3 Reasons Why Character Toys are Good for Kids
Princess Elsa from Frozen, Woody from Toy Story, Spiderman, Thomas the Tank Engine, Peppa Pig and Minions... these are all characters with which parents have become well familiar. Some of us love them... and some of us are somewhat less enthusiastic about them. Whilst they may not fall in-line with the 'classic', 'educational' toys that well-wishing parents often prefer, character-based toys can actually have significant benefits for your child, as you will read about below.
If they don't like it, they won't play with it. If they don't play with it, what benefit will they get out of it? Probably not very much. So, whilst those stunning all-natural wooden building blocks have a great learning potential (not to mention that are absolutely gorgeous to have in the nursery), your child won't reap the benefits unless they actually want to engage with them.
Choosing toys and games that children like is a very valuable tool in the Speech Pathologist's belt. When we find out that a child loves play-dough, we introduce it in therapy sessions. When we find out that the child looks up to 'Frozen's' Elsa, we come up with a way to introduce her into therapy sessions. Why? Because children learn best when they are enjoying themselves. When your child enjoys a toy, they access the benefits of play, of which there are very many, including language development.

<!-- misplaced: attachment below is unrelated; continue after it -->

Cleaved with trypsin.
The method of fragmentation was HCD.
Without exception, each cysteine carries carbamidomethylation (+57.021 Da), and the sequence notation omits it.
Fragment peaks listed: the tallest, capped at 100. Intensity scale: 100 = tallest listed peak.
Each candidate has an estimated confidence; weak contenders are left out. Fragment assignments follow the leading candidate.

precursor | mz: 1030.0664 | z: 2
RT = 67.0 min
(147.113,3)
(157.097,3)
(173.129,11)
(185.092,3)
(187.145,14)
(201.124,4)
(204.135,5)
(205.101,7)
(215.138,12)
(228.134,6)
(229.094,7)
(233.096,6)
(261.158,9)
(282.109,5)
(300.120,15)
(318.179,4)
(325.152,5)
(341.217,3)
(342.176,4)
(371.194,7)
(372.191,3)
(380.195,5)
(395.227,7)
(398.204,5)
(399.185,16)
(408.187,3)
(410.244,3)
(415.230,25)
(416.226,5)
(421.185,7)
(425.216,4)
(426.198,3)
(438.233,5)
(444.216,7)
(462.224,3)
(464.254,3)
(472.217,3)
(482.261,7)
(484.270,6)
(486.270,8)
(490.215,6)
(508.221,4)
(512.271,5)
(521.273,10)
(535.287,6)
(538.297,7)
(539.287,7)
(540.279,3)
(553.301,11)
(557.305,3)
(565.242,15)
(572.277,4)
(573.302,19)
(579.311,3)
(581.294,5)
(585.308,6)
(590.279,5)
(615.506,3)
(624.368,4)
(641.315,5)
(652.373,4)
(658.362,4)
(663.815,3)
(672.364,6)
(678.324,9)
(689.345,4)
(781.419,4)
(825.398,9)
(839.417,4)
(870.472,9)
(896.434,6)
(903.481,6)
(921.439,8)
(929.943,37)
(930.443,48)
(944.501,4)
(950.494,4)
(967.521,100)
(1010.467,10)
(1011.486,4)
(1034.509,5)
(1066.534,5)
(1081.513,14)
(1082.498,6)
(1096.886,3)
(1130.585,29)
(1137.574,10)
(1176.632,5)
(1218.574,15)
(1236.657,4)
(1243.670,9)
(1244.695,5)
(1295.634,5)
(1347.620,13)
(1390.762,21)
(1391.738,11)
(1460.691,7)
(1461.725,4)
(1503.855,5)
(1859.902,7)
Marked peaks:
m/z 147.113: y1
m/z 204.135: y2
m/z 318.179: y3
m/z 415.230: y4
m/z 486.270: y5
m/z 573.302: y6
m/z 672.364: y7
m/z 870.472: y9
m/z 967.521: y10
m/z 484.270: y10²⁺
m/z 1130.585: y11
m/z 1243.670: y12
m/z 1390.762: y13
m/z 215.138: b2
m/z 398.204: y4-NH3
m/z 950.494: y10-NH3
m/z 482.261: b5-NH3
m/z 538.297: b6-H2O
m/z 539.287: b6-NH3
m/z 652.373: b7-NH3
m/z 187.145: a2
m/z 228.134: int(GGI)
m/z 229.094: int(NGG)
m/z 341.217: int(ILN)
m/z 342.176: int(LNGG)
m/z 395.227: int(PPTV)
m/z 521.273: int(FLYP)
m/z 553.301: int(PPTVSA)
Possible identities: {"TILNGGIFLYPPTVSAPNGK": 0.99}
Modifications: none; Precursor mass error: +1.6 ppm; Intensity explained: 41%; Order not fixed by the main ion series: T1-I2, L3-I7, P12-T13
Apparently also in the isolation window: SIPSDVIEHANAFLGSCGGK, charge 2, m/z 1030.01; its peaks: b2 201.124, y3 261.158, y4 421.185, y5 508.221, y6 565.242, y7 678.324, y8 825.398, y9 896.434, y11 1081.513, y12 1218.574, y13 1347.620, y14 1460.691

2. Pretend Play
Character toys provide a rich opportunity for children to engage in pretend play. Pretend play is a very important skill and tool in language development. As most children narrate their play (talk out loud), they learn transform their ideas into words. They practice using vocabulary, building sentences and creating 'conversation'.
Play with character toys can also be a good way to introduce pretend play for children that are just getting into it, or struggling to get the grasp of it. The characters have well-established stories behind them that children are already familiar with and this can provide a good starting point. E.g. a child can pick up a Fireman Sam figurine and say, 'Fire! There's a fire!'
Pretend play with characters is also a great time for parents to join in and shape play into an extension of story-telling, by following the character's storyline.
3. Literacy Development
Character-themed toys/games/books provide valuable opportunities for literacy development. When children watch the film or show that they're interested in, they are essentially experiencing 'storytelling'. Similar to reading a book that they enjoy, children are exposed to a story line, development of characters, a plot including a 'problem' and a resolution and often a moral 'message'.
By extending this experience through play with character toys or books (i.e. book 'versions' of the show/film), children engage in the richness of the literacy experience here. They learn the pattern of narratives (stories), they practice comprehension (understanding what is happening), they explore 'themes' e.g. to always 'look out for' your friends (Toy Story) etc. In a sense, character play is a way of bringing a story to life, and lights the path for building those early literacy skills.
So get out those Elsa's, Minions, Thomas and his friends, jump in muddy puddles with Peppa and explore with Dora. Remeber, children learn through play. So let them play with things that they love.